The suspension was modified for racing and a competition right front hub has been installed. This old-school Ford stock car will be a fun addition to someone’s collection. The vehicle is sold on a ‘Bill of Sale’. ALL VEHICLES SOLD “AS IS”.
Only a handful of photographs depicting Leopold Garcia’s El Chicito are known to exist. Even fewer of his other car, known only as the City Car. Garcia himself remains something of an enigma to automotive historians, and the whereabouts of his vehicles were kept so secret that some supposed the cars no longer existed. Yet all of that stands to change later this year when a Route 66 Visitors Center and museum in Albuquerque, not far from where Garcia built his cars, will open with the two cars on display.
“It’s an honor to have these cars showcased at the Route 66 Visitor’s Center,” said Klarissa Peña, an Albuquerque city councilor whose district includes the visitors center. “Leopoldo Garcia lived in New Mexico, so it’s a fitting tribute to honor his innovative work here along Route 66.”
Garcia, according to researcher Robert Cunningham, studied engineering and sculpture at the University of New Mexico before apparently coming to own a salvage yard in El Llanito, a tiny settlement just north of Bernalillo, which in turn is just north of Albuquerque. Cunningham noted that Garcia built a small three-wheeled electric vehicle able to “be operated by a person with only one good limb” before he set out to put his own stamp on contemporary auto design.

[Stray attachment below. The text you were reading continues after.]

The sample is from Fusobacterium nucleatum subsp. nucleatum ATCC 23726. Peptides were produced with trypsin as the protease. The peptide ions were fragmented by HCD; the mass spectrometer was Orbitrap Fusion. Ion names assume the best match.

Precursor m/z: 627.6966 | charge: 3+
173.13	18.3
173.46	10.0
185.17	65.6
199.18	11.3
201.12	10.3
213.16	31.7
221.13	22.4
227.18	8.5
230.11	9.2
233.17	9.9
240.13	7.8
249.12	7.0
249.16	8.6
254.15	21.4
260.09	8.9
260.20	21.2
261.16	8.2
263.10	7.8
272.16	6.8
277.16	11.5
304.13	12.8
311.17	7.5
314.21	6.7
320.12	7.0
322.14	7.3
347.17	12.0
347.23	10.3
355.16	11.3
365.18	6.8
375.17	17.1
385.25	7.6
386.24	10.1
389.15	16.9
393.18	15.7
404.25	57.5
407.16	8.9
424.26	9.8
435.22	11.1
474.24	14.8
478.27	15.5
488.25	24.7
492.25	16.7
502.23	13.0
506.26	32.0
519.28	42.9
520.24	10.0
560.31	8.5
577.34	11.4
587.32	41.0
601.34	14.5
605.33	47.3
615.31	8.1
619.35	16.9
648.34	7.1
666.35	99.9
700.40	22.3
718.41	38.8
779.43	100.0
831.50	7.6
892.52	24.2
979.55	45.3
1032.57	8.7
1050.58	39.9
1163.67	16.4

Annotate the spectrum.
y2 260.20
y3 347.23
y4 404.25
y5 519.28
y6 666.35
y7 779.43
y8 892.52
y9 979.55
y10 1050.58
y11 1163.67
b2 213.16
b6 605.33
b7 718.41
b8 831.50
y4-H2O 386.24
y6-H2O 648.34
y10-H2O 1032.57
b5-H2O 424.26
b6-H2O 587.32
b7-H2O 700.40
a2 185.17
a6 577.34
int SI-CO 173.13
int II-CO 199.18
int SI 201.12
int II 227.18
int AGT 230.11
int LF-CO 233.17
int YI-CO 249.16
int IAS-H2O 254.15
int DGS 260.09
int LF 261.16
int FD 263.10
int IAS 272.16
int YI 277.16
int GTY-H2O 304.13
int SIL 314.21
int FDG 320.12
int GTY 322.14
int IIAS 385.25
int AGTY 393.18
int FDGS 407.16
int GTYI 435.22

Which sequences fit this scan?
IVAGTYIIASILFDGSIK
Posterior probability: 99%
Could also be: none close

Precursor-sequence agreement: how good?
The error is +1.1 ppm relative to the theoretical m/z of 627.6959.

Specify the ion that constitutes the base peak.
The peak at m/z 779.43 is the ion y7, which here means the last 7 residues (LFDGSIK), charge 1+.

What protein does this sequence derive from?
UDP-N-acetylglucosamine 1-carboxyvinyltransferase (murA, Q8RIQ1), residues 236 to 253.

According to an April 1957 Motor Life article on his El Chicito, Garcia “looked at the current boxy styles from Detroit and concluded that he would create something not so square.” He started with a 1940 Ford chassis that he cut down to a wheelbase of just 80 inches. (The AMC Gremlin, for comparison’s sake, rode on a 96-inch wheelbase.) The Motor Life article reported that Garcia worked out his design on paper and in clay before roaming his junkyard in search of “curved sections which came closest to approximating the pre-conceived form.” Garcia apparently characterized that form as “fleshy,” Motor Life described it as “organic rather than geometric,” and in that vein Garcia later rechristened El Chicito as Bubbles.
Once he had all his pieces, he then started to weld them together, adding a couple late Thirties Ford taillamps, a Continental-style spare tire cover, headlamps in the shape of eyes, and a homebuilt convertible top. The design essentially precluded doors, so Garcia decided to make entry easier by hinging the windshield to tilt forward.